NBTHK TOKEN BIJUTSU JOURNAL
ISSUE NUMBER 628
Examination of Important Swords
Blade classification: Juyo Bunkazai
Blade type: ken
Mei: Shigeyoshi nyudo saku
bonji: Ganko 4, shogatsu (January) 7
with sanko-gara (pattern)
Length: 8 sun (slightly over 24.2 cm)
Motohaba: 7 bu 4 rin (2.24 cm)
Nakago length: 3 sun 1bu (9.39 cm)
This is a ken in a ryo-shinogi (both side) zukuri style. The mihaba is wide, the tip is not so wide, there is no yokote, and there is hiraniku. The jihada is itame mixed with masame, and has fine ji-nie and dense chikei. The hamon is suguha style, and has dense ko-nie, fine sunagashi, hotsure, kuichigaiba, and nijuba, and at the moto, thre is a slight yakiotoshi. The boshi is yakitsume on the shinogiji. Horimono on both the omote and ura are smooth shinogi-hi. The nakago is kengyo, and the tip is a sotoba (stupa) shape; the yasurime are a shallow kattesagari, and there are two mekugi ana.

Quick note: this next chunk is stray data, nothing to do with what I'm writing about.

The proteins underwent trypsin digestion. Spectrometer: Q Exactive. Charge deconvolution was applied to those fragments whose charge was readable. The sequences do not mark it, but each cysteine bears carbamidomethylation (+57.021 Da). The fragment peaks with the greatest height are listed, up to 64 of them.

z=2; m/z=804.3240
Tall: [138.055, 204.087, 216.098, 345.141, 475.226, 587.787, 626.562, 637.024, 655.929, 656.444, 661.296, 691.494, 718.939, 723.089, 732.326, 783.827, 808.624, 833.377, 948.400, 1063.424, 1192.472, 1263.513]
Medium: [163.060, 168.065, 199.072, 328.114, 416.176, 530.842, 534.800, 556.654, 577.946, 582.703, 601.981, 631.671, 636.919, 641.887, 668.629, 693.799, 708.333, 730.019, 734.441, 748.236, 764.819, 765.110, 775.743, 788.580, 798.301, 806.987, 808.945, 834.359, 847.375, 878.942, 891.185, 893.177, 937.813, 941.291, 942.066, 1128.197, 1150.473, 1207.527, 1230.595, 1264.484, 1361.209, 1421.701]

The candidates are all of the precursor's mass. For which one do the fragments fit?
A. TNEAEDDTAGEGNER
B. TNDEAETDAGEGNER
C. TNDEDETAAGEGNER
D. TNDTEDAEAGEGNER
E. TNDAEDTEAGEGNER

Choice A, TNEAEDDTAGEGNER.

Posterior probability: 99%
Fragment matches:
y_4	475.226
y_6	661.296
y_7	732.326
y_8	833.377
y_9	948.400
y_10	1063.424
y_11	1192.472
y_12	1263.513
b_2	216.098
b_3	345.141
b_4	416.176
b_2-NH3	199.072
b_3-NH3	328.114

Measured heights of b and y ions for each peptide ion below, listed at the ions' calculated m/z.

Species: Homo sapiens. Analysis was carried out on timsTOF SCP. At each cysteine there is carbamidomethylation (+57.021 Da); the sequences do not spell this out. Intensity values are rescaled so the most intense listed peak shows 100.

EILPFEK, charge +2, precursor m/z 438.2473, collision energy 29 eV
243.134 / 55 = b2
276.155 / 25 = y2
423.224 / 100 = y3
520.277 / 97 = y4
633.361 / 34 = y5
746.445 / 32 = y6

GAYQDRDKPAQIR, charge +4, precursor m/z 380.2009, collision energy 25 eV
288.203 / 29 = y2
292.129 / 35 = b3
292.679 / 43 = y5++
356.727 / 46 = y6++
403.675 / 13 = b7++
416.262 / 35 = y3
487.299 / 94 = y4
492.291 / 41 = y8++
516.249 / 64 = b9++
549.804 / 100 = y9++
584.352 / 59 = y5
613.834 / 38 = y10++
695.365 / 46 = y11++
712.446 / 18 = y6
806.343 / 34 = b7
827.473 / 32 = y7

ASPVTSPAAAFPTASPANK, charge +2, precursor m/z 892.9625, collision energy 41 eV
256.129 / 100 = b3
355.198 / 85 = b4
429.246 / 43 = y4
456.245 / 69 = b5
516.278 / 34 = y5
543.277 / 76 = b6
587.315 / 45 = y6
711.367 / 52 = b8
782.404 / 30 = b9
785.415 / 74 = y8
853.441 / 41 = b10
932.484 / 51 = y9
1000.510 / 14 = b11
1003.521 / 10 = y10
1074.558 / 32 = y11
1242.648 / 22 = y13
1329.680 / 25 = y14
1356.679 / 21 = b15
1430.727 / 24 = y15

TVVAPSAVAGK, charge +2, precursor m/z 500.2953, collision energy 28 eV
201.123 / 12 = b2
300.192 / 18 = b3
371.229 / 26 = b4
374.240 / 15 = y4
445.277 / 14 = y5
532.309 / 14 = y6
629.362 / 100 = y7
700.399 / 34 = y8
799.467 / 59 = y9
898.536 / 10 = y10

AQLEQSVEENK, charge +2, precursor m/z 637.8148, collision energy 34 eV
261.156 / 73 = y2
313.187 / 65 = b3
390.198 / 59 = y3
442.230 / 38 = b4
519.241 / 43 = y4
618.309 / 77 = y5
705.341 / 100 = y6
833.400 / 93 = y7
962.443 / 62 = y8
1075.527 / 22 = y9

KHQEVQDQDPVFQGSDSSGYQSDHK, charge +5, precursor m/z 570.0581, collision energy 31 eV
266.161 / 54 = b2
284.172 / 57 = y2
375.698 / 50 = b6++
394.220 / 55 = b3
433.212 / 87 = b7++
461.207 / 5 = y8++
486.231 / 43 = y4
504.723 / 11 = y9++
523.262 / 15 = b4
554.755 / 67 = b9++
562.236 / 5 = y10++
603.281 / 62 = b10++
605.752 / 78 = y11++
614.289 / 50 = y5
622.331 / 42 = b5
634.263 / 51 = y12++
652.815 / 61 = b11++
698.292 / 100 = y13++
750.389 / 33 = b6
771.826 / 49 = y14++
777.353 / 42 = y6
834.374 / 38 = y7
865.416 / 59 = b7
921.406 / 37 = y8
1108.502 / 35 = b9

The shape of the ken style blades has not changed
much since the Seido era. Because of this, it is hard to judge an exact date
for this work, and this particular shape which does not have a wide tip, is
typical for the end of the Heian period and the
The ken is a very well made, and the nakago inscription is very important, and the entire ken expresses the ideas of Japanese Sangaku Shinkou (mountain religion), Shinto, and Buddhism, and we respect this very much.
(Explanation by Hiyama Masanori, and oshigata by Ishii Akira)
*NOTE: For the April issue No.627, the answer is a sword by Hojoji Yoshitugu.
Deadline for the No. 628 kantei to is June 5th.
Each person can vote for one smith. Write your name address with your answer and send it to NBTKH Shijo-Kantei. You can use the Shijo-Kantei card which is attached in this issue. Votes will be accepted which are postmarked on or before June 5, 2009.
If the sword smith’s name appears in different schools, please write the specific school, or prefecture where he worked, and if the sword smith has more than one generation, please indicate which generation you are voting for.